I've seen all sorts of manga spinoffs in my day, but today's review has to be beyond a doubt one of the weirdest of them all. It's not a sequel, prequel, or parody of any given series, but the manga adaptation of the anime show that the characters watch within their respective series. It's one of the most meta manga I've come across, but this series proves that sometimes a joke really does need context to make any sort of sense.
KUJIBIKI UNBALANCE (Kujibiki Anbaransu), written by Kio Shimoku & art by Koume Keito. First published in 2006, and first published in North America in 2008.
Rikkyoin High School where everything from the student council position to the most mundane things are decided by lotteries. Amongst the incoming class of freshmen is Chihiro a chronically unlucky boy, and his happy-go-lucky friend Tohiko. The two end up getting chosen to fill two positions on the student council along with mad scientist Renko, her perpetual guinea pig Kaoruko, and the shy but powerful Koyuki. Now they have to shadow the current council before they can take over, but what happens when the student council president turns out to be Chihiro and Tohiko's childhood friend?
I don't know why this manga exists. It's not that I don't know how this manga came to be -that's easy to explain. First there was the Genshiken manga, in which Shimoku made up a show for the kids in Genshiken kids to obsess over without worrying over copyright (and having a little fun with anime tropes to boot). Then that manga became a TV show, and they decided to turn that fake show into a funny little OVA. Then someone got the bright idea to turn that OVA into a solo manga, and now not only have things come full circle but it has been entirely removed from its original context. Without that context, though, Kujibiki Unbalance loses everything that made it satirical in the first place. Now it's nothing but a pile of dumb anime tropes cranked to 11 that's played completely straight.
The biggest problem with the audience is never explicitly told that this is meant to be a satire of anime tropes. We're meant to all of these one-note characters and their silly quirks and the whole ridiculous lottery idea as something that's totally unironic, if not in a completely serious manner. Every joke is big, broad and dumb, every plot twist comes out of nowhere, and everything is delivered in the loudest, most obnoxious manner possible. It's not even all that concerned with its own plot, as the whole lottery angle gets dropped midway through and it launches into all the usual high school set-ups. It even manages to work in the equivalent of a beach episode, a hot springs episode, and a school festival episode. The rest of the time it's trying to hype up the cheap emotional drama between Chihiro, Tohiko, and Renko the student council president in the hopes of turning it into an equally lame love triangle (or possibly more of a love pyramid, as Chihiro also has an overly possessive and hands-on sister so that the Imouto tickbox can be checked off as well). All of this is over-the-top enough to potentially work as a joke, but there would have to be a lot more commentary to make it work.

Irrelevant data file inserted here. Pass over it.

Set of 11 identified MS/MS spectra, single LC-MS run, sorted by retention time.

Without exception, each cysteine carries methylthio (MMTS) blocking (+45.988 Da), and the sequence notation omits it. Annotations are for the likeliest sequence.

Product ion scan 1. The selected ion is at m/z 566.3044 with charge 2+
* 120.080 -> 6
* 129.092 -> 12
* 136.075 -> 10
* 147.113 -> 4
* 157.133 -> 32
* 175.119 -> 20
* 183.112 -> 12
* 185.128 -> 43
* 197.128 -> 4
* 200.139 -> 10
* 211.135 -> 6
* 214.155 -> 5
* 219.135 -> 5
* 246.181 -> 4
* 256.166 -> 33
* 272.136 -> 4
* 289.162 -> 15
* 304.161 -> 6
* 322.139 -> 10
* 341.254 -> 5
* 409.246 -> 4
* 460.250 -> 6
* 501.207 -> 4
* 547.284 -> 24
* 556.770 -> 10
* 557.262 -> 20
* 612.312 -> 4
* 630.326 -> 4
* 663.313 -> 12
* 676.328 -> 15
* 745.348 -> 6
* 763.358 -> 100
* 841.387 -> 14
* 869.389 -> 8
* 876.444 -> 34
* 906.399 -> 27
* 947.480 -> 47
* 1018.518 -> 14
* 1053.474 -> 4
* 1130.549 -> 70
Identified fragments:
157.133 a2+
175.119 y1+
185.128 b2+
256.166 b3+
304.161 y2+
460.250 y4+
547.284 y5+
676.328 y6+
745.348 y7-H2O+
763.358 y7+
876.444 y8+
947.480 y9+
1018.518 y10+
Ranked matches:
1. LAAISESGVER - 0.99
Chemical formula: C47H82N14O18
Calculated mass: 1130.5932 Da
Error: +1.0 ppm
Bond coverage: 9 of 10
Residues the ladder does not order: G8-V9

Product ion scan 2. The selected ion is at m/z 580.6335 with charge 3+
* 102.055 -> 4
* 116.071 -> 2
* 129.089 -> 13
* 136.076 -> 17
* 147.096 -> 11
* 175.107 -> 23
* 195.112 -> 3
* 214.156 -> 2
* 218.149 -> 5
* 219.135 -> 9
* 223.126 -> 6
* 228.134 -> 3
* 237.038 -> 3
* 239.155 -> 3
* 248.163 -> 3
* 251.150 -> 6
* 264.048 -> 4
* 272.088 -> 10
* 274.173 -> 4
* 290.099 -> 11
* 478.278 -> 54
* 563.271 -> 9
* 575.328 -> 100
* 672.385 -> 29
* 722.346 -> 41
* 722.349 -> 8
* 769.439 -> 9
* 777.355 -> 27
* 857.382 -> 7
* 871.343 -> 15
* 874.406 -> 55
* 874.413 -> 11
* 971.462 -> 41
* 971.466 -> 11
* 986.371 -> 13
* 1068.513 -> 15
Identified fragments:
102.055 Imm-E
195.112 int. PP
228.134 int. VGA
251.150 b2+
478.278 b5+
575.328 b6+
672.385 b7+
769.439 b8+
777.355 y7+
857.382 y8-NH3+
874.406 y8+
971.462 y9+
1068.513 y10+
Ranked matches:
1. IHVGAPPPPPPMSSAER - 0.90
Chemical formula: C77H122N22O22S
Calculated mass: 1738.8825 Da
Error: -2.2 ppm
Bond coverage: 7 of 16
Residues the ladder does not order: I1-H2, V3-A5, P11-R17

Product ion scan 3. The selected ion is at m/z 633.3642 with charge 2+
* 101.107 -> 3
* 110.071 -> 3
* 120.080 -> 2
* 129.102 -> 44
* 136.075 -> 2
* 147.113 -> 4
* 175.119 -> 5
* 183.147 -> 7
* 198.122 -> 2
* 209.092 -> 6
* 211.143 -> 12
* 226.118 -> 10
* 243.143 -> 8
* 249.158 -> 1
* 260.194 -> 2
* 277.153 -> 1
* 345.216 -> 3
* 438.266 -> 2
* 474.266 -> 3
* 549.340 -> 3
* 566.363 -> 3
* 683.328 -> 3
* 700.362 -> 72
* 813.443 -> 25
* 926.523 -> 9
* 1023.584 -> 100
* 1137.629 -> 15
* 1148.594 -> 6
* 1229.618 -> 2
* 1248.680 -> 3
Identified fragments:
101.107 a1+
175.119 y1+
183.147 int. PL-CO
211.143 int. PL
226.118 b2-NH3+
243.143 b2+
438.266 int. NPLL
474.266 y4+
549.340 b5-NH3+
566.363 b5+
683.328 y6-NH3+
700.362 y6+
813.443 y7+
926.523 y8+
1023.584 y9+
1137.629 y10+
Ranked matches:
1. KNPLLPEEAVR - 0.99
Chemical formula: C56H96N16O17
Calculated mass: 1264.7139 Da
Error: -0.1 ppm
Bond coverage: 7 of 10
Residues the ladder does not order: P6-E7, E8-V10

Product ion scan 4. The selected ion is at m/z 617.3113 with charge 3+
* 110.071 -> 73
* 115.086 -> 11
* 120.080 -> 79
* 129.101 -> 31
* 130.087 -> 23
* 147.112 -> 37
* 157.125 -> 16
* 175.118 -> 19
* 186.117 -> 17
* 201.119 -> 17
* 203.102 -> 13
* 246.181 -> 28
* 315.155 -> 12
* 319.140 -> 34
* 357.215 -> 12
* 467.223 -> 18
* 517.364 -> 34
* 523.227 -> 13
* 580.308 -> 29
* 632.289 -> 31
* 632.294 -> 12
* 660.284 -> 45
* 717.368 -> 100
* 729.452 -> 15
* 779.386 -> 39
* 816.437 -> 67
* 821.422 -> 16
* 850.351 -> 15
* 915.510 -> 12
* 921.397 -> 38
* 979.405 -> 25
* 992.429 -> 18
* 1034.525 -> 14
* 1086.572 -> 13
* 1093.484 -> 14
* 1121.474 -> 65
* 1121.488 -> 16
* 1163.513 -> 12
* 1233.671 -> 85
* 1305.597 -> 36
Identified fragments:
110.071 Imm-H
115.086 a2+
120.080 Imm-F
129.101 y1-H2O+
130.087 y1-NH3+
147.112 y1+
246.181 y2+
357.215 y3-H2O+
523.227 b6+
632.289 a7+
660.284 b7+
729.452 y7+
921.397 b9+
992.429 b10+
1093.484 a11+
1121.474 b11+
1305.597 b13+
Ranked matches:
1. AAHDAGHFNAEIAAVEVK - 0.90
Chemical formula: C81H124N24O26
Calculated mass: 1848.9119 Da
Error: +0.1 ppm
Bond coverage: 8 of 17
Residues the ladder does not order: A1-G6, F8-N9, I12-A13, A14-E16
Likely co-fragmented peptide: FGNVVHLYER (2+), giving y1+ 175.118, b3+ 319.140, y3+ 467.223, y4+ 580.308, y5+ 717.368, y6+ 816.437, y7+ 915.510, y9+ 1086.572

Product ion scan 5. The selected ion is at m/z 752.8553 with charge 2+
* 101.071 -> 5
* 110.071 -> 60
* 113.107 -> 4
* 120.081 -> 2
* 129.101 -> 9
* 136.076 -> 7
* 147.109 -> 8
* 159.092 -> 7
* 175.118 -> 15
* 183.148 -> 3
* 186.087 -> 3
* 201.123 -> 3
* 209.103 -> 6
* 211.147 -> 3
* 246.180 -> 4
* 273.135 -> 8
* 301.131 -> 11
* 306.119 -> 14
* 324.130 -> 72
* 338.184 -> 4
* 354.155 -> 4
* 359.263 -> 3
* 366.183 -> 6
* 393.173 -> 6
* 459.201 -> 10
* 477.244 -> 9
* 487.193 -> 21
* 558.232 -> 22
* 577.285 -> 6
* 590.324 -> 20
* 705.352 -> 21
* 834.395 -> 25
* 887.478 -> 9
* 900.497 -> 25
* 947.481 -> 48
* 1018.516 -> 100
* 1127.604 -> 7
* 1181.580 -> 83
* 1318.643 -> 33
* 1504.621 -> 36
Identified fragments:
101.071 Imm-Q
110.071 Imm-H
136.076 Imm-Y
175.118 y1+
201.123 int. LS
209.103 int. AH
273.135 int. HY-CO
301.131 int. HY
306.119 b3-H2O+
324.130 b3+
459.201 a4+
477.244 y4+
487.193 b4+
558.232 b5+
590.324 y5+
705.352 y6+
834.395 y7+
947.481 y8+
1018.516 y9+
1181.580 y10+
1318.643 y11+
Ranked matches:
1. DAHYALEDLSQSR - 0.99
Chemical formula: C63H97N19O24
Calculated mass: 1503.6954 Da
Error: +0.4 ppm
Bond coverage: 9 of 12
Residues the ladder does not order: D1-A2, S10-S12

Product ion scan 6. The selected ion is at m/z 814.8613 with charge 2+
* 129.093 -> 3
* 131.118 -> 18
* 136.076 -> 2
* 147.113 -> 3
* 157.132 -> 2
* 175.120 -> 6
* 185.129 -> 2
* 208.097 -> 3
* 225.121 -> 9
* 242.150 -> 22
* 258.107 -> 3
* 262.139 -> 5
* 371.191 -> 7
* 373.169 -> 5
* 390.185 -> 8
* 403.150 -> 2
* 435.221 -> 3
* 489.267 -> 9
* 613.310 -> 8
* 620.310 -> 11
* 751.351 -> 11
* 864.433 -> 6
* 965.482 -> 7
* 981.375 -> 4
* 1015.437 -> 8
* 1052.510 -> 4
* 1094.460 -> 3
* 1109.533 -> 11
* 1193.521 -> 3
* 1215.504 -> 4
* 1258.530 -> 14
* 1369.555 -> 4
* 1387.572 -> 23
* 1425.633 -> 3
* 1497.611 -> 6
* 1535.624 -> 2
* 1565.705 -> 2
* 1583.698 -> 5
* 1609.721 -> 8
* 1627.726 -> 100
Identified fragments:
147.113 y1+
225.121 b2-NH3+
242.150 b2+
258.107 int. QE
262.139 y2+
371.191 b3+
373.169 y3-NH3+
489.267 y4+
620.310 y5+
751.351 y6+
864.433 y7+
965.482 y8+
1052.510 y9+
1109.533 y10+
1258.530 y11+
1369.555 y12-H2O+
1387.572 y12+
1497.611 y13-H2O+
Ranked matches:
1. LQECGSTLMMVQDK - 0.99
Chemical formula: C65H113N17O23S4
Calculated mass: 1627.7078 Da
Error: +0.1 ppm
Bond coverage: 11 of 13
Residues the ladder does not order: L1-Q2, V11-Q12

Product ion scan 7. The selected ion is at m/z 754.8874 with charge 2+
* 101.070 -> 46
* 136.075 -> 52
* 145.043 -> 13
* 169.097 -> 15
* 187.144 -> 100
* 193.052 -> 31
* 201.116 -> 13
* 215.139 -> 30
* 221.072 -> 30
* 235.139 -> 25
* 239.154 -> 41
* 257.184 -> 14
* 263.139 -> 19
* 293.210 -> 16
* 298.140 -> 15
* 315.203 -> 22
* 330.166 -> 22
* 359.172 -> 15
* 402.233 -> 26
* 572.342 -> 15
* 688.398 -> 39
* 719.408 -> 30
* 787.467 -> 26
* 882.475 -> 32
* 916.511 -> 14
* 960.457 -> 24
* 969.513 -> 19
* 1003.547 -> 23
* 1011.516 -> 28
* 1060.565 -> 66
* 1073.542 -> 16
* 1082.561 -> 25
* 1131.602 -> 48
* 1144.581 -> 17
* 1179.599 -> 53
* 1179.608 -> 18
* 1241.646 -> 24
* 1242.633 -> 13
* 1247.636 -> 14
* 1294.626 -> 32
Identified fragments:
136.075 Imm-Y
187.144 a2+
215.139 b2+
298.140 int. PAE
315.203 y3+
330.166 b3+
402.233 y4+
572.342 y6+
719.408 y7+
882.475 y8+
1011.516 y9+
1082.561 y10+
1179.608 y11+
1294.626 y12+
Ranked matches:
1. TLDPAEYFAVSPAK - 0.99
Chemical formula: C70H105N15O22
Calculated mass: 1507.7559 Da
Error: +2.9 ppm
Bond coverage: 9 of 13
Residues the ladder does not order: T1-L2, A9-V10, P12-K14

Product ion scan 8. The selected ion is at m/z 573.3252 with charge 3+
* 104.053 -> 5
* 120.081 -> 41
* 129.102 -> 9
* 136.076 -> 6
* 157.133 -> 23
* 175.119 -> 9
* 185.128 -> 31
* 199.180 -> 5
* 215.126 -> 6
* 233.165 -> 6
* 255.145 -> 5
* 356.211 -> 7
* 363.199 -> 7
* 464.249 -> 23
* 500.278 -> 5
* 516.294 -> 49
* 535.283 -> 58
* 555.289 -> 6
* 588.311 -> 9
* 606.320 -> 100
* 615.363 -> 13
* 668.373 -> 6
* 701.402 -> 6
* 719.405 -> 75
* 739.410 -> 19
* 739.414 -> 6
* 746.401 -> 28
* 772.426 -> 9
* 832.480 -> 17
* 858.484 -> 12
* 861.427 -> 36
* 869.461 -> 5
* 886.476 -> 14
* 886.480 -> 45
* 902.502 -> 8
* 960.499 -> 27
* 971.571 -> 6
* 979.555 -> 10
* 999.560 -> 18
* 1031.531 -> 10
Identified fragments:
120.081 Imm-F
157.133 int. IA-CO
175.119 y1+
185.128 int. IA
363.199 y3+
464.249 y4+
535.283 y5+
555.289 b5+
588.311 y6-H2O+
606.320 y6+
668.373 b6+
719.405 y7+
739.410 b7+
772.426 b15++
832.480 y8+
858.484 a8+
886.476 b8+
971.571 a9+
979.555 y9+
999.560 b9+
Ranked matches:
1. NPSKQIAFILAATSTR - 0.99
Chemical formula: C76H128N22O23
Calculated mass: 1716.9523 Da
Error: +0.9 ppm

This has to be one of the few manga out there that is completely and utterly unnecessary. It's not funny, it's not entertaining, and were it not for a brief comic at the end where a couple of the Genshiken kids comment on the manga, it's completely disconnected from its far better source material. It's just...there, being weird and dull for no reason at all other than as one big in-joke.
Again, the biggest problem here is that it's hard to tell whether Keito is playing things up as a joke or is being completely serious. The artstyle certainly fits what is meant to be a silly moe romp, as the characters are all round and doll-like . The problem is that they have weirdly flat faces, so when they turn into profile their eyes seem to almost float off their faces. He also plays up the fanservice, as he takes every opportunity possible to show off panties or Tohiko's giant boobs in plenty of low, voyeuristic angles. I will say that Keiko does have a good grasp of perspective and he knows how to fill up a panel with activity and 'jokes' without making it too chaotic. It's certainly quite different from Shimoko's own artstyle, but it's not enough to draw a bunch of moe blobs, ogle their naughty bits, and call it a day.
Kujibiki Unbalance should not exist as a manga. It should have just stayed as a silly little in-joke in a far better manga/show, because without it the whole things falls flat.
This series was published by Del-Ray. This series is complete in Japan with 2 volumes available. Both volumes were published and are currently out of print.